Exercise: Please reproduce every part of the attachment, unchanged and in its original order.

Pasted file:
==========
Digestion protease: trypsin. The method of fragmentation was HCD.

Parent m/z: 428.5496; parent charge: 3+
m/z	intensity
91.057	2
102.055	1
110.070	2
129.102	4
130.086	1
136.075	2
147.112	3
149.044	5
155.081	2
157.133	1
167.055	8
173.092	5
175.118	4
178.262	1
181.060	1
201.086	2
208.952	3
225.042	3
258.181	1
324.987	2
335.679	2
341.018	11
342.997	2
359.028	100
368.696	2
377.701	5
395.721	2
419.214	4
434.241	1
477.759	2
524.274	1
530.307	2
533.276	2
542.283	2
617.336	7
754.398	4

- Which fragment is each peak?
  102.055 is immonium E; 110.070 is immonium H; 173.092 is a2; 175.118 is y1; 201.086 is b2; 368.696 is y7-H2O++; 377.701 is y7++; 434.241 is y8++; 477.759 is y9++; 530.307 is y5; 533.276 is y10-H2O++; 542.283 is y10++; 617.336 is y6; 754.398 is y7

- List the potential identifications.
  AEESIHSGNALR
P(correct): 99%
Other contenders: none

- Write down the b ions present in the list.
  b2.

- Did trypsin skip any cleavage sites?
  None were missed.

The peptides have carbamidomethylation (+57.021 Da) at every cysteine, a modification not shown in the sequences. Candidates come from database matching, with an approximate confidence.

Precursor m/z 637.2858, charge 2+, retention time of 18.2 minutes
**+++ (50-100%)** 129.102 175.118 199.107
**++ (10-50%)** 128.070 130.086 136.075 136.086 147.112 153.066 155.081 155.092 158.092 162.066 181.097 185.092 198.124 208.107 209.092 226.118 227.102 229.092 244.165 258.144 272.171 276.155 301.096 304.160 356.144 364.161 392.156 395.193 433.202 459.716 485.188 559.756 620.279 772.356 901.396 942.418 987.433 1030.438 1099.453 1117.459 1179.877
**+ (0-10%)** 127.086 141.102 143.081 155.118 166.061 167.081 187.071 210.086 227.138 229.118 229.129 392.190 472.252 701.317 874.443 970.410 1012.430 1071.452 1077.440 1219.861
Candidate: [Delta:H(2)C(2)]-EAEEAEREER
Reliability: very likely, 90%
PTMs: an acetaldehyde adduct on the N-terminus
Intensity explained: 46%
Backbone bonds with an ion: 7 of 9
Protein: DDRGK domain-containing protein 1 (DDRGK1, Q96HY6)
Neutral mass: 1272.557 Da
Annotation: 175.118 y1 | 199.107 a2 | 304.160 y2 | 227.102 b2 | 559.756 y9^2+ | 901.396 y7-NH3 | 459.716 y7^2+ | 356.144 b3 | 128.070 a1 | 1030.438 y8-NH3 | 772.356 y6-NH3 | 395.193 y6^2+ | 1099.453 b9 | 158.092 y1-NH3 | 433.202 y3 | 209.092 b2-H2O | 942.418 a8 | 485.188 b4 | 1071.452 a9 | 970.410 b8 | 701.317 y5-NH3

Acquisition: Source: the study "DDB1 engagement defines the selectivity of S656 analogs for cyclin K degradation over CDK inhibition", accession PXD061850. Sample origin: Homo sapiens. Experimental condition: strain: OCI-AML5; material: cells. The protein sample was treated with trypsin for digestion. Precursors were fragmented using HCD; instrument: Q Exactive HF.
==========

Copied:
Digestion protease: trypsin. The method of fragmentation was HCD.

Parent m/z: 428.5496; parent charge: 3+
m/z	intensity
91.057	2
102.055	1
110.070	2
129.102	4
130.086	1
136.075	2
147.112	3
149.044	5
155.081	2
157.133	1
167.055	8
173.092	5
175.118	4
178.262	1
181.060	1
201.086	2
208.952	3
225.042	3
258.181	1
324.987	2
335.679	2
341.018	11
342.997	2
359.028	100
368.696	2
377.701	5
395.721	2
419.214	4
434.241	1
477.759	2
524.274	1
530.307	2
533.276	2
542.283	2
617.336	7
754.398	4

- Which fragment is each peak?
  102.055 is immonium E; 110.070 is immonium H; 173.092 is a2; 175.118 is y1; 201.086 is b2; 368.696 is y7-H2O++; 377.701 is y7++; 434.241 is y8++; 477.759 is y9++; 530.307 is y5; 533.276 is y10-H2O++; 542.283 is y10++; 617.336 is y6; 754.398 is y7

- List the potential identifications.
  AEESIHSGNALR
P(correct): 99%
Other contenders: none

- Write down the b ions present in the list.
  b2.

- Did trypsin skip any cleavage sites?
  None were missed.

The peptides have carbamidomethylation (+57.021 Da) at every cysteine, a modification not shown in the sequences. Candidates come from database matching, with an approximate confidence.

Precursor m/z 637.2858, charge 2+, retention time of 18.2 minutes
**+++ (50-100%)** 129.102 175.118 199.107
**++ (10-50%)** 128.070 130.086 136.075 136.086 147.112 153.066 155.081 155.092 158.092 162.066 181.097 185.092 198.124 208.107 209.092 226.118 227.102 229.092 244.165 258.144 272.171 276.155 301.096 304.160 356.144 364.161 392.156 395.193 433.202 459.716 485.188 559.756 620.279 772.356 901.396 942.418 987.433 1030.438 1099.453 1117.459 1179.877
**+ (0-10%)** 127.086 141.102 143.081 155.118 166.061 167.081 187.071 210.086 227.138 229.118 229.129 392.190 472.252 701.317 874.443 970.410 1012.430 1071.452 1077.440 1219.861
Candidate: [Delta:H(2)C(2)]-EAEEAEREER
Reliability: very likely, 90%
PTMs: an acetaldehyde adduct on the N-terminus
Intensity explained: 46%
Backbone bonds with an ion: 7 of 9
Protein: DDRGK domain-containing protein 1 (DDRGK1, Q96HY6)
Neutral mass: 1272.557 Da
Annotation: 175.118 y1 | 199.107 a2 | 304.160 y2 | 227.102 b2 | 559.756 y9^2+ | 901.396 y7-NH3 | 459.716 y7^2+ | 356.144 b3 | 128.070 a1 | 1030.438 y8-NH3 | 772.356 y6-NH3 | 395.193 y6^2+ | 1099.453 b9 | 158.092 y1-NH3 | 433.202 y3 | 209.092 b2-H2O | 942.418 a8 | 485.188 b4 | 1071.452 a9 | 970.410 b8 | 701.317 y5-NH3

Acquisition: Source: the study "DDB1 engagement defines the selectivity of S656 analogs for cyclin K degradation over CDK inhibition", accession PXD061850. Sample origin: Homo sapiens. Experimental condition: strain: OCI-AML5; material: cells. The protein sample was treated with trypsin for digestion. Precursors were fragmented using HCD; instrument: Q Exactive HF.